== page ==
Nowadays JSON is a very common choice for data interchange on the web. A lot of REST APIs use JSON-encoded body in their requests and responses. The default choice for dealing with JSON in Haskell is the aeson package. So it’s not surprising that most nontrivial Haskell projects depend on
aeson, directly or indirectly. Typeable heavily relies on
As a core package everyone depends on,
aeson is relatively well optimised. Yet there is always room for improvement. Given that even slight speedup in a core package will have a big impact on the whole community, we at Typeable decided to invest some time into
aeson performance. In this post we’ll describe one trick we applied to speedup the JSON parser in this pull request.
One of the most performance-critical parts of any JSON parser is string unescaping. The specification requires not printable characters, the double quote and the backslash to be escaped. E.g. the string
a"b is represented as
"a\"b". Also, an arbitrary character can be represented using the Unicode code point, e.g.
\u045E represents the CYRILLIC SMALL LETTER SHORT U , namely
When parsing JSON, we have to unescape strings back. Doing it naïvely may introduce a performance bottleneck because unescaping is stateful: when scanning the string we need to remember whether the previous character was the backslash. But most of the strings in a typical JSON are not escaped, so the naïve implementation will make the typical case unnecessary slow. Here the slow path trick comes into play.
Let’s describe the trick in a more general setting. Suppose we have a complex and slow, but correct algorithm. And we have a simpler and faster algorithm, which covers only the typical case, but isn’t applicable for the general case. The trick is to pretend that only the typical case exists and apply the fast algorithm (the common path), but fallback to the slower one when necessary (the slow path). In the case of string unescaping in a JSON parser the common path is when unescaping is not needed, and the slow path actually unescapes the string.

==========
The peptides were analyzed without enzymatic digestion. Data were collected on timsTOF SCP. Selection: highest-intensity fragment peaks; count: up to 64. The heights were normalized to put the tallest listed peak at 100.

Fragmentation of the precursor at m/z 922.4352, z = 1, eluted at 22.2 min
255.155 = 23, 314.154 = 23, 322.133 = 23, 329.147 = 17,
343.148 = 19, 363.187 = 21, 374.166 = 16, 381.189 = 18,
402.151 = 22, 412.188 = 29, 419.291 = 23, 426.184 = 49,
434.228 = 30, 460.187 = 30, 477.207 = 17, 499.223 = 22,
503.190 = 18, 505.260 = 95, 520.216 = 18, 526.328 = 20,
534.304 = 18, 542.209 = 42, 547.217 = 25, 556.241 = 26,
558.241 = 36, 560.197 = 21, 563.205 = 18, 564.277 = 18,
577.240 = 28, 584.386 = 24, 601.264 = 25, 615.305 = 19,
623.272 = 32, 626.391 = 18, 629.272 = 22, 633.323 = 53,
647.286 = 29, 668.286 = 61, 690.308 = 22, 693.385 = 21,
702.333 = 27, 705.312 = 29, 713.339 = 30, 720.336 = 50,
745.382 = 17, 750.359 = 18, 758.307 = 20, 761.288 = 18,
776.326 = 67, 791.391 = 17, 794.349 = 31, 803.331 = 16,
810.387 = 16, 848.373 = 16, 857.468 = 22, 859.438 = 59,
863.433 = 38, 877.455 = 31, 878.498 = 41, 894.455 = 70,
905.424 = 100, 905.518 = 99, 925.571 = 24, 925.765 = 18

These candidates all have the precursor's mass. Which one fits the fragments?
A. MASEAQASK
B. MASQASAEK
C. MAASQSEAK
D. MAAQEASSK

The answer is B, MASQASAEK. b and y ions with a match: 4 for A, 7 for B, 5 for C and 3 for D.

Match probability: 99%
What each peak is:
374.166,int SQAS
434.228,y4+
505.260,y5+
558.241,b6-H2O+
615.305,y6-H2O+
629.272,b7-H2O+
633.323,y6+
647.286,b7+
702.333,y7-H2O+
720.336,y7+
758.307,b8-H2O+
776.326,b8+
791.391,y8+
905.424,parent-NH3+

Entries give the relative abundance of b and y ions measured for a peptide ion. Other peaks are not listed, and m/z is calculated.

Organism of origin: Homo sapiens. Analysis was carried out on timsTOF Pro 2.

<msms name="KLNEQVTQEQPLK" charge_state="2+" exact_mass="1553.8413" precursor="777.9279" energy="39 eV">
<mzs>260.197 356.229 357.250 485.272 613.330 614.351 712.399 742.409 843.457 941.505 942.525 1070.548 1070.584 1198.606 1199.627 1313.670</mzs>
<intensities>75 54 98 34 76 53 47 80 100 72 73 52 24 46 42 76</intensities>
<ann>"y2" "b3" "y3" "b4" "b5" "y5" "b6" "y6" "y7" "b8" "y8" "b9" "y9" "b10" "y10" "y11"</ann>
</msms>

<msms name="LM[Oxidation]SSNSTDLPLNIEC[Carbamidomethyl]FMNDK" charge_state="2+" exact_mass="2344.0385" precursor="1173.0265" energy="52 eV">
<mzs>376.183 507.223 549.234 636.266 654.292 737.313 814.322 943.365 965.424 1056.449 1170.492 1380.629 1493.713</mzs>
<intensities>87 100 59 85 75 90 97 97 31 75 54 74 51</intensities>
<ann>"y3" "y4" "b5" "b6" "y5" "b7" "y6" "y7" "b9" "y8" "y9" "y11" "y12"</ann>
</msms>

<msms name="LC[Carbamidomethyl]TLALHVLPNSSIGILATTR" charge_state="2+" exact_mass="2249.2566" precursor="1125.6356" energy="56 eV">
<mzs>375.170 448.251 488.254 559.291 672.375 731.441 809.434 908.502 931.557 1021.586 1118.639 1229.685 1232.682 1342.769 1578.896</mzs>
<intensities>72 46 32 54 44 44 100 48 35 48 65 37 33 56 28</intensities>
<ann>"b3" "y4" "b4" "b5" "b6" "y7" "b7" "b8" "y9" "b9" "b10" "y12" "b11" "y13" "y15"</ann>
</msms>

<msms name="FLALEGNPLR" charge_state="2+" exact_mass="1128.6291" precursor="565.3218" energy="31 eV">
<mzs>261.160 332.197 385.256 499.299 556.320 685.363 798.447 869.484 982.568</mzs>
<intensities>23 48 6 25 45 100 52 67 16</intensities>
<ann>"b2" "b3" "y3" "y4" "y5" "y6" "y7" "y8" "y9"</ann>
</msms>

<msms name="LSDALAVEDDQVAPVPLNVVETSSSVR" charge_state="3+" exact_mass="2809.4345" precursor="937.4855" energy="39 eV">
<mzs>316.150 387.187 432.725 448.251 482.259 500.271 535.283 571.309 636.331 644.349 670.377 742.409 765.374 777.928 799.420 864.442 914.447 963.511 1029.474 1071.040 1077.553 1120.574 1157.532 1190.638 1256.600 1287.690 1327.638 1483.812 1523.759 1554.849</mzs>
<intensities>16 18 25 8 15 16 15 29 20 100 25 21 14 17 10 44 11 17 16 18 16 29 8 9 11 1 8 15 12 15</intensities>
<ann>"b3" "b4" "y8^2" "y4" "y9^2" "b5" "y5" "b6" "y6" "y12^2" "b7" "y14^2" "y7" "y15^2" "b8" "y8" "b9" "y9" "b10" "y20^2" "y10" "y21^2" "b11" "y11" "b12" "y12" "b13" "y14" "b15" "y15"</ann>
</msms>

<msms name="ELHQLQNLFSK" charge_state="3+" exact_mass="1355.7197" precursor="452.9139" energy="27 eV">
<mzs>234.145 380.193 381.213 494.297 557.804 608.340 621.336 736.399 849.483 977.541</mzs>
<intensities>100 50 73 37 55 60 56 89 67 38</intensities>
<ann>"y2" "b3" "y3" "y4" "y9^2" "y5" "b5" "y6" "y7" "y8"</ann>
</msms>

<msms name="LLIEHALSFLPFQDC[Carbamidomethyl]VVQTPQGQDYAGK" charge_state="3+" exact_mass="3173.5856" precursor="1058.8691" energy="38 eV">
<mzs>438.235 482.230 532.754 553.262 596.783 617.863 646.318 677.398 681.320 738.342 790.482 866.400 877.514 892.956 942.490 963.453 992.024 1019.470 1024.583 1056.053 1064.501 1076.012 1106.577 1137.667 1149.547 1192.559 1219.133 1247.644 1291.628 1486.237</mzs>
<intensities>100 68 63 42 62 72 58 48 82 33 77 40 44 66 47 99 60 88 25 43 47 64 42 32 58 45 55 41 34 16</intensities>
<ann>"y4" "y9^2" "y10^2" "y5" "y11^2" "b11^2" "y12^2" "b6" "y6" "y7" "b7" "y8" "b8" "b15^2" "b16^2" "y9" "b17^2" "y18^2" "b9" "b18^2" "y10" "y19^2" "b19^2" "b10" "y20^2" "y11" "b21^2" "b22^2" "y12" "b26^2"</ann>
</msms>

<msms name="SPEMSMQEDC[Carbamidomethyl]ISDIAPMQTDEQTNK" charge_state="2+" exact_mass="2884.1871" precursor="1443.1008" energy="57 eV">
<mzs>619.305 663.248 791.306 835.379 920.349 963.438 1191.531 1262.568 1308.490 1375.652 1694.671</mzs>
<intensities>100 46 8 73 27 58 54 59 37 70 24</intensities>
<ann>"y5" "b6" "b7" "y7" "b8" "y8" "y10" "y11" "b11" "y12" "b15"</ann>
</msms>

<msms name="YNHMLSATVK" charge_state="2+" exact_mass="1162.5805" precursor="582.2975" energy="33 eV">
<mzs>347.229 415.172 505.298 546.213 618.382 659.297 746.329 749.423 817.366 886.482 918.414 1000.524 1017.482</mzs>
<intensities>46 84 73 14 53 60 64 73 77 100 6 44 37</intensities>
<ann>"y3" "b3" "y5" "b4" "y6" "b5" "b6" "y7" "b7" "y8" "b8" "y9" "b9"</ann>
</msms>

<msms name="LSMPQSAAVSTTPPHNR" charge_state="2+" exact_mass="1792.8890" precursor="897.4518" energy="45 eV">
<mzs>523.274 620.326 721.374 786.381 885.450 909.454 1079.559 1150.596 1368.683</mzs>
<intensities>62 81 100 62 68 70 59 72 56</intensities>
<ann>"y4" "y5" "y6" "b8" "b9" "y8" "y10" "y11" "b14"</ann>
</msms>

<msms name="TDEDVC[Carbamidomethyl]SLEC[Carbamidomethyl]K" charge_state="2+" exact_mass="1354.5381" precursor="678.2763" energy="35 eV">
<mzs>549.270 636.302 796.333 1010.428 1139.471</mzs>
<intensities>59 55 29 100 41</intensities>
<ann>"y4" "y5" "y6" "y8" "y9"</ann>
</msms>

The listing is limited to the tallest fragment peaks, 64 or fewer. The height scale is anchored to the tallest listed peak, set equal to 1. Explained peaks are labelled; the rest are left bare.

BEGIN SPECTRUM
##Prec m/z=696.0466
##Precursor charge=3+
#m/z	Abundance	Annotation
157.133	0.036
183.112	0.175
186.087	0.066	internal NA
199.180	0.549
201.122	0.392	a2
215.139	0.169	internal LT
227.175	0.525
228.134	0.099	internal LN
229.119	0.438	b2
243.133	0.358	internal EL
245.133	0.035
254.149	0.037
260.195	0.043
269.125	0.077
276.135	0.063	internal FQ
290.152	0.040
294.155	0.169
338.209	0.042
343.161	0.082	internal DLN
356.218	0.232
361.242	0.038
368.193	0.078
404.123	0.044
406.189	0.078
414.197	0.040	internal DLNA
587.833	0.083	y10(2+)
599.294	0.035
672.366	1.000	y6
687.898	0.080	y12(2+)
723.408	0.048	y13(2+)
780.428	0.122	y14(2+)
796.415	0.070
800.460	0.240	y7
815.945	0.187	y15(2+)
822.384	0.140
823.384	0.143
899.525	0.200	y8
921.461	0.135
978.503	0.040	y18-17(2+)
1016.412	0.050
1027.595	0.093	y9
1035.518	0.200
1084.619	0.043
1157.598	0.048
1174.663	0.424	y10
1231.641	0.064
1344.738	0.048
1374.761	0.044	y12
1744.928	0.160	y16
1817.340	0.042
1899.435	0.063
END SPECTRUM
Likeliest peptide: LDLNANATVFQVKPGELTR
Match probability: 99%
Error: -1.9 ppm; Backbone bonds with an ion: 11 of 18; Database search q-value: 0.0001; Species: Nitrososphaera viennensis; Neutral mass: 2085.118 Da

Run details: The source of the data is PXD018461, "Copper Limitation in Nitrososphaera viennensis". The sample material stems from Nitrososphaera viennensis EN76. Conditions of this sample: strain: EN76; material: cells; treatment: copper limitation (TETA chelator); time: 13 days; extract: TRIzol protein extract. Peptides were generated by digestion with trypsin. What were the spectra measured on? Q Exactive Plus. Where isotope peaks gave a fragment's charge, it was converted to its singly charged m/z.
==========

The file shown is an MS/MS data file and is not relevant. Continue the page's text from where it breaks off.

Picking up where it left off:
Separating the common and the slow paths has two benefits. Since we apply a faster algorithm for the typical case, the whole performance improves. But there is also an interesting side effect. Often the common and the slow paths have a different set of trade-offs. If we mix both in one algorithm, then we have to sacrifice the general case performance in order to improve the typical case performance. As a result, we often get an implementation that is optimal neither for the general, nor for the typical case. Separating them, on the other hand, allows us to optimize the paths independently, improving performance even for the general case!